We do not recruit ‘blacks, gays or catholics’ claims CEO

Share this article

The CEO of a UK based Beattie Communications has been caught up in a little of what could be called ‘bad PR‘. Trouble erupted last week when Gordon Beattie, the companies founder, wrote on Linkedin, “At Beattie Communications, we don’t hire blacks, gays or Catholics“.

After being confronted online, the CEO insisted that “he did not mean any offence and was only trying to underline his firm’s industry-leading diversity credentials“. In a picture taken from the website, it does indeed appear that the company would benefit from a little diversity training.

Defending his words, Beattie said, “We sign talented people, and we don’t care about the colour of their skin, sexual orientation or ­religion. That’s the way it should be with every company – only hire people for their talent, experience, knowledge and wisdom.”

But the Beattie Media chairman was forced to take down his post on social media platform Linkedin and apologised to those who had been upset. In a statement issued on Friday, the PR guru said, ” I issued a post on LinkedIn to highlight the fact that when we recruit, Beattie Communications does not discriminate. It was posted with the best of intentions, but I have now removed it because the language I used has caused offence, and for that, I am deeply sorry.”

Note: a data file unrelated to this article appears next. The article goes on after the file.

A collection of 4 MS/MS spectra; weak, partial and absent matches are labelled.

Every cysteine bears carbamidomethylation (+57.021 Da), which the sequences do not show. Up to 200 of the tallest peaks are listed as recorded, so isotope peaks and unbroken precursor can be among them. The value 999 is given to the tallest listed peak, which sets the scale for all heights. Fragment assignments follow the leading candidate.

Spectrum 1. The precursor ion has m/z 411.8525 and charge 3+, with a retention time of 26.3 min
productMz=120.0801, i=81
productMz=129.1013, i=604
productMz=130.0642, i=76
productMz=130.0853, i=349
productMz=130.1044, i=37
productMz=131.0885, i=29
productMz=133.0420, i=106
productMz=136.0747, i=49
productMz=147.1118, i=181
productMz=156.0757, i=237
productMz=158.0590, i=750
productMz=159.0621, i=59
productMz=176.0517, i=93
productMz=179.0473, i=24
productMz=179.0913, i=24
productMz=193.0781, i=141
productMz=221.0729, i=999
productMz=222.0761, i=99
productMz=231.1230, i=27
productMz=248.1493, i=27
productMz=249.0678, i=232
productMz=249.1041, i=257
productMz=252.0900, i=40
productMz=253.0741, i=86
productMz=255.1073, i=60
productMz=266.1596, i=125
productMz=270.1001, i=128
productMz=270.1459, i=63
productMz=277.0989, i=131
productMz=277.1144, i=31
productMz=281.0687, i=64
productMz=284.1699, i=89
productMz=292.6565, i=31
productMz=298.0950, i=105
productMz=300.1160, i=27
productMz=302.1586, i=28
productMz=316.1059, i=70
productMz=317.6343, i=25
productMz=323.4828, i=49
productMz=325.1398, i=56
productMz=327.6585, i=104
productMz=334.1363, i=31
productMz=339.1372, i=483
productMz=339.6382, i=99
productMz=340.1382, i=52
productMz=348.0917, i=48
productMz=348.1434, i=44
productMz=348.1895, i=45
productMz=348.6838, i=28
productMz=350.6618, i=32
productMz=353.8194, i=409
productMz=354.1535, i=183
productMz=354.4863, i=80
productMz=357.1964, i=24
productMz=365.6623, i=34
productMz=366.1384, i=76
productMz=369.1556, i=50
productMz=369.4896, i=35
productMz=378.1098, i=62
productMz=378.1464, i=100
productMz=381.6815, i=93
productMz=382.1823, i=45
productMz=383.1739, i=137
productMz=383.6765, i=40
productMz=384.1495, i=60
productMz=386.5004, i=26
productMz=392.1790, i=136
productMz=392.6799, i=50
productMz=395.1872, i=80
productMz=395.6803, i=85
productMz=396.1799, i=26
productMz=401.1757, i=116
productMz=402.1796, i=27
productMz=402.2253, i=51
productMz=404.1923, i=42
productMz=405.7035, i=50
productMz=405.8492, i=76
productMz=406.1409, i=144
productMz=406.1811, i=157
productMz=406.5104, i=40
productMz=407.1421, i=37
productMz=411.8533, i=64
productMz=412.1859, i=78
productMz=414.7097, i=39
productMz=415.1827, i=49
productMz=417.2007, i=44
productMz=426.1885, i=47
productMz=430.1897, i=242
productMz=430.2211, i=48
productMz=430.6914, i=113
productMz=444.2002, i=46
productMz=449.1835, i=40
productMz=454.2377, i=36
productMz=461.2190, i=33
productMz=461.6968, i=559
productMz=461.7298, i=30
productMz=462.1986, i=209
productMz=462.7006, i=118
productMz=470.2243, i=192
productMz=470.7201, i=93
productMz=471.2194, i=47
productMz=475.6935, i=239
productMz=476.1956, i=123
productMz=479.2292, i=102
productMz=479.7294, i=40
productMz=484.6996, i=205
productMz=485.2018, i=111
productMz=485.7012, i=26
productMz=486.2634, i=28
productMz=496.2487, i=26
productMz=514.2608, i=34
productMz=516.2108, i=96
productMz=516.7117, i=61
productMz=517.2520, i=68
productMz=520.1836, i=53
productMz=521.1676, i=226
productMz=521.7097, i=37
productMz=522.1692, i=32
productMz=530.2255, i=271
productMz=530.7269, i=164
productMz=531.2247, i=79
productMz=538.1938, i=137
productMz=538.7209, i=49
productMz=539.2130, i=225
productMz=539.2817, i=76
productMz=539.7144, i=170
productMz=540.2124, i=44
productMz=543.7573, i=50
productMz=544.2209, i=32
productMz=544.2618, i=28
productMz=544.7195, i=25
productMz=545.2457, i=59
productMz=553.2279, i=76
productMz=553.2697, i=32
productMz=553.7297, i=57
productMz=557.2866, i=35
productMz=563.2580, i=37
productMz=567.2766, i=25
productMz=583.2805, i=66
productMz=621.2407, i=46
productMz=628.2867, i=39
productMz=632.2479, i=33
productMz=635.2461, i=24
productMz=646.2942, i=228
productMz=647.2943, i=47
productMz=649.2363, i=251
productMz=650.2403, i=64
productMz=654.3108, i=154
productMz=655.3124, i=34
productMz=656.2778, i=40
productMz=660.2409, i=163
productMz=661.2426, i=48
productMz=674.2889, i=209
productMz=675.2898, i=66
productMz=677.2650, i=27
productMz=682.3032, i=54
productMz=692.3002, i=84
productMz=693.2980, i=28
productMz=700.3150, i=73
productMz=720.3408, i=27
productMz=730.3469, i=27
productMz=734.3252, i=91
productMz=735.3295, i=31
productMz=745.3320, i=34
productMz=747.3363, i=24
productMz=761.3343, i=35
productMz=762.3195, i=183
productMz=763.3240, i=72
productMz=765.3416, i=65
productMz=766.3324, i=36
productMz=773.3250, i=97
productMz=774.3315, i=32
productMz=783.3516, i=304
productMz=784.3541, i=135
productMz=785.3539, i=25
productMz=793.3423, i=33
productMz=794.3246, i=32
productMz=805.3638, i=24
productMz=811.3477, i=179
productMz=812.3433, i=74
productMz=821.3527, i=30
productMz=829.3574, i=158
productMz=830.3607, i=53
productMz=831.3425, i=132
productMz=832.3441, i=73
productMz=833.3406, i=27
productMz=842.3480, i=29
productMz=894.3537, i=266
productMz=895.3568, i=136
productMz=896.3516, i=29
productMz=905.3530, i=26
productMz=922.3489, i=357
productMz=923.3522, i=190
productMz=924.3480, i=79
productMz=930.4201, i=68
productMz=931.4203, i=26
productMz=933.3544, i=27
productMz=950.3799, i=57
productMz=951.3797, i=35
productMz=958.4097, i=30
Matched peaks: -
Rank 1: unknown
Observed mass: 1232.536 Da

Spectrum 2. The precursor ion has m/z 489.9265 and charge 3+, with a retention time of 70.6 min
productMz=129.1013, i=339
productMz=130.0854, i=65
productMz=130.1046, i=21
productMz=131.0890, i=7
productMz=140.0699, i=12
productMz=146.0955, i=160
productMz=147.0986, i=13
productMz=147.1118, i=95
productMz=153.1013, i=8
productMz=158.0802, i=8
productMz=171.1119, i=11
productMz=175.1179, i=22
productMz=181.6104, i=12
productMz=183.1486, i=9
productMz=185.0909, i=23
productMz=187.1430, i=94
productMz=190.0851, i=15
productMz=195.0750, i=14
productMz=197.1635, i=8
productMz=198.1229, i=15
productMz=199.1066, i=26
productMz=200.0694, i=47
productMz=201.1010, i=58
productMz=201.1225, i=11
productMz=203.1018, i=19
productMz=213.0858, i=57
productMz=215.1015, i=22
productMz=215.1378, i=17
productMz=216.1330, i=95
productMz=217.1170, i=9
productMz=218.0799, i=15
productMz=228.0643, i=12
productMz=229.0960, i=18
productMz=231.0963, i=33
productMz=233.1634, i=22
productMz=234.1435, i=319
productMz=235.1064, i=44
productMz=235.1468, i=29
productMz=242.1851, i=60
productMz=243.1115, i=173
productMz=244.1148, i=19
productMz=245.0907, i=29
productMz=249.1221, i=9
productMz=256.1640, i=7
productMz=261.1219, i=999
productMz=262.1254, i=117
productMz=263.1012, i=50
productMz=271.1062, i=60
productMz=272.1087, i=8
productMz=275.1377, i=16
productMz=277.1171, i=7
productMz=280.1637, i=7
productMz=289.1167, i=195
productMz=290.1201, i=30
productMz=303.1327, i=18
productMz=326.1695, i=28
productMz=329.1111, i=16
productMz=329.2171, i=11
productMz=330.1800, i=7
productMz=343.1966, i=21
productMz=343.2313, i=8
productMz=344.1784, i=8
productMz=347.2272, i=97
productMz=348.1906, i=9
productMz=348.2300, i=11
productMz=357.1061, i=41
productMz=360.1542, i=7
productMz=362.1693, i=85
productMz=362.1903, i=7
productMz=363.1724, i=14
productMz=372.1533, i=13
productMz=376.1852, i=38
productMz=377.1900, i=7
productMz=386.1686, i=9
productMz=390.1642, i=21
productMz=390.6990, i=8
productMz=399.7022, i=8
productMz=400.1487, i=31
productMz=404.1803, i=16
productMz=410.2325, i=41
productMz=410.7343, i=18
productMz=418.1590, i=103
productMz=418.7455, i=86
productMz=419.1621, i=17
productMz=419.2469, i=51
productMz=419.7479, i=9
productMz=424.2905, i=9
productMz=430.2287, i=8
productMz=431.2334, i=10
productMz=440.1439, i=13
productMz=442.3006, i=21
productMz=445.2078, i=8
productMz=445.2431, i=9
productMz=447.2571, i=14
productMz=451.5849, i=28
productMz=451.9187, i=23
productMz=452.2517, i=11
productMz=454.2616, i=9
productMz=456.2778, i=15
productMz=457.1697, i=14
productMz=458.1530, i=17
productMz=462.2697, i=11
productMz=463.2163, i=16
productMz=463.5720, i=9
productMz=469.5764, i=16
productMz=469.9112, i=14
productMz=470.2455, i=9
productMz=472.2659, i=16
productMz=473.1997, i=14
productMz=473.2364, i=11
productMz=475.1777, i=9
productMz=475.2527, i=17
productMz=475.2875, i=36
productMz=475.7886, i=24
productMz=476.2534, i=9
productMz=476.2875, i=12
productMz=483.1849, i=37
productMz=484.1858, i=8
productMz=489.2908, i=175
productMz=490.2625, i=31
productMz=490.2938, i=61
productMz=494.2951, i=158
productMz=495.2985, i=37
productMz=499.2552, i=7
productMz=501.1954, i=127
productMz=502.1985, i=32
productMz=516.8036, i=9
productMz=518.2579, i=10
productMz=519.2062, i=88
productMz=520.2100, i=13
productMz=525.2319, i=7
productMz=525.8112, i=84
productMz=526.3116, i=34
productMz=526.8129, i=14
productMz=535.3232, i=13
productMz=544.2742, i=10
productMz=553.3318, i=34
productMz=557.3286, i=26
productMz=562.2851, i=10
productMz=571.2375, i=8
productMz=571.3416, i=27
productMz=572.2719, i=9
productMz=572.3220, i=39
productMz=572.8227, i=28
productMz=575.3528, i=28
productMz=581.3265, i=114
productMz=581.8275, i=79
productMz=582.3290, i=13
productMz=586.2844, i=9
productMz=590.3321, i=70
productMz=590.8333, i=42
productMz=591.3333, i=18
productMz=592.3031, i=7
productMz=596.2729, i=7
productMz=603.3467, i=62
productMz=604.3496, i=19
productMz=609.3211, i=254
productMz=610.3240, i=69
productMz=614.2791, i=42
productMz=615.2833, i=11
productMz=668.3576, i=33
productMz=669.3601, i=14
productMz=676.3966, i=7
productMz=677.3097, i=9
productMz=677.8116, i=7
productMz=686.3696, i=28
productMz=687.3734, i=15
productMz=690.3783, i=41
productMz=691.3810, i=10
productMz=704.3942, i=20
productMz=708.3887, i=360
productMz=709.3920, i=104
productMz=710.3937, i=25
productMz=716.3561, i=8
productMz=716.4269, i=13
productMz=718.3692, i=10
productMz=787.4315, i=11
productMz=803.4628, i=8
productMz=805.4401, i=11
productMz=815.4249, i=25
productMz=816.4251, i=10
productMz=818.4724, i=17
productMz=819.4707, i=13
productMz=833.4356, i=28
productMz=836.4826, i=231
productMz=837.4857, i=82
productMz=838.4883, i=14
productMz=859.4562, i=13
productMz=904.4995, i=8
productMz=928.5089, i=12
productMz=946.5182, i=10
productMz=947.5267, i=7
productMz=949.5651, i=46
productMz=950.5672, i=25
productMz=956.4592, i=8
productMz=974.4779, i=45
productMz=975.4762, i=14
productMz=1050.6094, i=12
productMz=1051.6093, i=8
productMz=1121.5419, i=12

However, this statement was quickly shot down in flames with Linkedin user David Mains commenting, “You chose those words to get attention. You got that – and the condemnation those words deserved, followed.”

Fellow communications expert Stef Lach said: “Quite stunning that a communications ­professional could be so wide of the mark with an attempt at communicating.”

Beattie was not available for comment.

Source: Daily Record

Similar Articles

Don't Miss

Jobs in Ealing

Ealing has many primary and secondary schools. There are 91 state-run schools and nurseries, 13 high schools and a number of independent schools.

A quarter of European employees are looking to change jobs

According to research from Workday and Yonder Consulting a quarter of employees across Europe will look to change jobs in the next year. They will hope to find a better career development, a more interesting role and an increased salary.

Employment rises in Singapore for the first time since Covid-19 pandemic

According to labour market data from the Ministry of Manpower, total employment in Singapore, excluding migrant domestic workers, grew in Q1 2021.